That voice. That was the first thing I noticed about Patricia Neal when I was a child. I was at home watching television and she was in the John Wayne movie Operation Pacific. There was something in the timbre that stood out to me and I was riveted. To this day, she ranks as one of the few actresses whom I could listen to speak, say or read anything, including the phone book. I can’t remember much about the movie, but it definitely put Neal on my radar. Ms. Neal died two days ago from lung cancer at age 84, leaving behind a great legacy as both actress and advocate.
I’ve enjoyed her film work immensely: The Day the Earth Stood Still, Breakfast at Tiffany’s, The Hasty Heart and of course her Oscar winning turn as Alma in Hud. The latter is especially amazing to me – she is one of the few people to win a leading Oscar for a supporting role. (Awards are weird: she was nominated for the Golden Globe for Supporting Actress). Her career was curtailed by her well-publicized health troubles; a series of strokes in the early 60s which left her debilitated. Her husband, Roald Dahl, was greatly responsible for the rehabilitation she made. In 1968, she made a big screen comeback in the film adaptation of The Subject Was Roses, earning another Oscar nomination. I even remember her from television appearances, including an episode of Murder, She Wrote.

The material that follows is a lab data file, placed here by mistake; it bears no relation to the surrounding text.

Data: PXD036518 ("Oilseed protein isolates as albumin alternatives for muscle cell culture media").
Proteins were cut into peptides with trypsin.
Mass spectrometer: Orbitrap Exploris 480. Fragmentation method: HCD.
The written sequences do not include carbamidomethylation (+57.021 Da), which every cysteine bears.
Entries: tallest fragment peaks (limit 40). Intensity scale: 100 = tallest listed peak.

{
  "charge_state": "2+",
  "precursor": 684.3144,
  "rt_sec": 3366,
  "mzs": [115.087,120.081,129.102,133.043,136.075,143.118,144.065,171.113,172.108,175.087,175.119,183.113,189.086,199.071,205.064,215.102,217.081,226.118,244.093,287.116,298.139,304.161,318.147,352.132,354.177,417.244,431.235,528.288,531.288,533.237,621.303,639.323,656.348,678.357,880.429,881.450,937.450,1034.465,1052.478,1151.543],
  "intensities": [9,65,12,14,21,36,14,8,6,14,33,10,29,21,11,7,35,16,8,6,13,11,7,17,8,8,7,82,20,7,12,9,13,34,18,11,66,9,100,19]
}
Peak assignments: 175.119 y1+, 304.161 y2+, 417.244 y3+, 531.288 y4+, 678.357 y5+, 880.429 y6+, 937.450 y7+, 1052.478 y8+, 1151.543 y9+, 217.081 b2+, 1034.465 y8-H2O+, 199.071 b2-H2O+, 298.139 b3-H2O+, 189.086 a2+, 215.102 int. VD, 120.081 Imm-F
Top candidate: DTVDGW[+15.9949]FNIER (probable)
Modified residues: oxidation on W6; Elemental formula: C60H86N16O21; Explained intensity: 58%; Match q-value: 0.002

I never had the privilege of meeting the actress, but I was fortunate to see her in person on two close occasions. The first was at the 2006 Theatre World Awards, at which she presented to Jayne Houdyshell (who won for her brilliant turn in Well). Neal received a warm, spontaneous standing ovation that afternoon – the only one that afternoon. Houdyshell was moved to tears to be receiving the award from the legend; ultimately it was the highlight of the afternoon. The second time was that very weekend: I attended the dress rehearsal for the Tony Awards. Sitting up in the tiers at that barn Radio City Music Hall, there is a dry run (with fake winners selected) and a sense of great fun. Well, Neal rehearsed her presentation with Bill Irwin. That evening though, I was as surprised as everyone else when she was presented with a Tony award to replace the compact (original award) that was stolen from her the very first Tony night. Neal was the last surviving member of the first Tony Awards; winning the first-ever prize for Best Featured Actress for Another Part of the Forest.
Neal was interviewed by Rick McKay for his documentary Broadway: The Golden Age and he compiled this video montage of Neal discussing her career as a tribute. It focuses on her early career, and it is fascinating to hear her talk of how she got started in the business. After Another Part of the Forest she went to Hollywood, but returned to Broadway three times: a 1952 revival of The Children’s Hour, a shortlived comedy A Roomful of Roses and her last appearance: as Kate Keller in the original production of The Miracle Worker. Enjoy: